You can get the money early. However, it can also be painful if you make errors.
You can take money out of your retirement savings early. However, you should be careful because it can be costly, according to CNBC in “How to tap your retirement savings without getting hit with a stiff penalty—but only if you absolutely have to.”
Despite anything you have heard, you can take a series of equal payments from your IRA or a 401(k) account, without being subject to a 10% penalty—but only under certain circumstances.
Taking an early withdrawal from a qualified retirement account before age 59½ results in a hefty 10% penalty in most situations. You must also add the taxes you have to pay on the distribution itself. Yes, it’s your money but you agreed to keep it in the account under certain distribution limitations and the rules are not very flexible.
Except, when they are.
There are very specific sets of circumstances, when the IRS will let you take the early withdrawal and not have to pay a 10% penalty. One of these is receiving a series of equal payments from your IRA or 401(k), known among tax advisors as a “72(t) distribution.”
However, be careful: just because you can do this, doesn’t mean you should do it.
There are rules (of course!). You have to commit to take at least one payment a year for five years or until you reach 59½, whichever is the longer period of time. After that period is over, you can change your payment amount or stop the withdrawals.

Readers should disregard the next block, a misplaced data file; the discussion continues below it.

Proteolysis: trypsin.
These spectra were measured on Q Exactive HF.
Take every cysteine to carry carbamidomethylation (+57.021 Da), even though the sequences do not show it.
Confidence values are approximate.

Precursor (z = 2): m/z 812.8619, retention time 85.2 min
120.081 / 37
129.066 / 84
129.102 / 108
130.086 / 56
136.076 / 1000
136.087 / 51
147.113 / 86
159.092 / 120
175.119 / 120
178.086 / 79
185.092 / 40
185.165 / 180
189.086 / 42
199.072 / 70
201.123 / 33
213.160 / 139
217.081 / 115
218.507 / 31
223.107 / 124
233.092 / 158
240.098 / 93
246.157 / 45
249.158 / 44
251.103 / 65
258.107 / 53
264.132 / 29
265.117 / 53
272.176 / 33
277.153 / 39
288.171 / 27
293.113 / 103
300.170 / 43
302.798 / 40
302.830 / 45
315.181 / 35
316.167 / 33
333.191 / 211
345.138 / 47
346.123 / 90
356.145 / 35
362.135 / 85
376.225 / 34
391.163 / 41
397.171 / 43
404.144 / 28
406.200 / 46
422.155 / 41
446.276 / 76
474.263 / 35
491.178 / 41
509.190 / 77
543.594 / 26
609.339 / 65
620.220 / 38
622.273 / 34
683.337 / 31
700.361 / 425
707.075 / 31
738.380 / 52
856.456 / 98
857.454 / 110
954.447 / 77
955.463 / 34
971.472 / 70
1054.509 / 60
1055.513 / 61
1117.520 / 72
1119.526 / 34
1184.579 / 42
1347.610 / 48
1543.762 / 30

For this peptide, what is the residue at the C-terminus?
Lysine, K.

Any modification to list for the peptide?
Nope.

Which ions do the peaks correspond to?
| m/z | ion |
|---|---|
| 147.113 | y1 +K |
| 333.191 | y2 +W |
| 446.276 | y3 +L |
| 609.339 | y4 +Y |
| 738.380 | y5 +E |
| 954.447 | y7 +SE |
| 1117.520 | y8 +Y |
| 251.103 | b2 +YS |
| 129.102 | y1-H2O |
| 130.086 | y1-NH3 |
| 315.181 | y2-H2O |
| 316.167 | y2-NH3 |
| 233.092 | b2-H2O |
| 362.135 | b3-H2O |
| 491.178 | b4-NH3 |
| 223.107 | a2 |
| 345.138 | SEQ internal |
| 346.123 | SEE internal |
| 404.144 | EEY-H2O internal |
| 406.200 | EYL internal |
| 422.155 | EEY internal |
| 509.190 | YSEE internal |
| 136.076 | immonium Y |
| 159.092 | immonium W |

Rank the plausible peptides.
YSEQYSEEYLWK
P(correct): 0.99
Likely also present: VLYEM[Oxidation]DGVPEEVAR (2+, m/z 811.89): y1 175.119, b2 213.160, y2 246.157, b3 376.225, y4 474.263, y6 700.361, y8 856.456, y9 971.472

If your money is in a 401(k), the rules are a little different: you must separate from service during or after the year you turn 55, in order to start taking payments.
However, if you make changes to your payments or if you go into the account for an additional withdrawal, you’ll get slammed with that 10% penalty retroactively for payments received plus interest.
What if you roll a 401(k) into the IRA after these series of payments? Don’t do it. That is a big mistake that could cost you plenty.
The numerous ways you can make a mistake and end up with a costly bill in penalties and taxes makes this a no-no for practically every CPA.
Your alternatives: have an emergency fund or even take out a home equity line of credit. A 401(k) loan would be even better, as long as you know that you can pay it back.
Depending on the circumstances of your emergency, there may be some instances where the IRS may waive your 10% penalty. However, if you try, then it might be wise to seek professional help.
Reference: Financial Planning (Sep. 10, 2018) “How to tap your retirement savings without getting hit with a stiff penalty—but only if you absolutely have to”